Folic acid in fortified grains

grainsOf the four million women who give birth in the US each year, some 3,000 babies are born with neural tube defects, which include certain birth defects of the brain and spinal cord. Folic acid is a critical element needed for proper spinal cord development during the first three weeks of pregnancy. Because this is often before a woman even knows she’s pregnant, it’s important for women of child-bearing age to follow a healthy lifestyle and to include folic acid as part of their diet.

The Grain Foods Foundation has joined with the March of Dimes to remind all women of child-bearing age of the important role folic acid plays in preventing birth defects. Enriched breads – and many other grains such as rice, tortillas, pasta and cereal – are important sources of folic acid. 

• White flour is enriched with three major B vitamins (niacin, thiamin and riboflavin), as well as iron, and is fortified with the B vitamin folic acid.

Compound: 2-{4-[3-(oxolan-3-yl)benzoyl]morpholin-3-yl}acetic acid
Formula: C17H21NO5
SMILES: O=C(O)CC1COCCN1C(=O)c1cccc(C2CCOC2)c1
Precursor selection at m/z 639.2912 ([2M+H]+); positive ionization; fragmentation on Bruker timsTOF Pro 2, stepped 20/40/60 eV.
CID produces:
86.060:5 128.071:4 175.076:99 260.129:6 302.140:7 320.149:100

• Enriched flour contains two times as much folic acid as its whole grain counterpart – making enriched grains the largest source of folic acid in the diets of most Americans. Whole grain products, with the exception of some breakfast cereals, are not fortified with folic acid.
• Since the FDA required fortification of enriched grains, the number of babies born in the U.S. with neural-tube birth defects has declined by 34 percent in non-Hispanic whites, and by 36 percent among Hispanics.

Grain foods are a delicious and nutrient-dense component of a healthy diet and have been shown to help with weight maintenance. In fact, people who consume a medium-to-high percentage of carbohydrates in their diet have a reduced risk for obesity. This is important for women of childbearing age as obese women who are pregnant have a significantly higher risk of needing a Cesarean section delivery, delivering too early, developing pre-eclampsia, and having an exceptionally large baby. They also face double the risk of stillbirth and neonatal death.

For a balanced diet, the USDA recommends at least six one-ounce servings of grains daily. Any food made from wheat, rice, oats, cornmeal, barley or another cereal grain is a grain product. Bread, pasta, oatmeal and even tortillas and pretzels are examples of grain foods.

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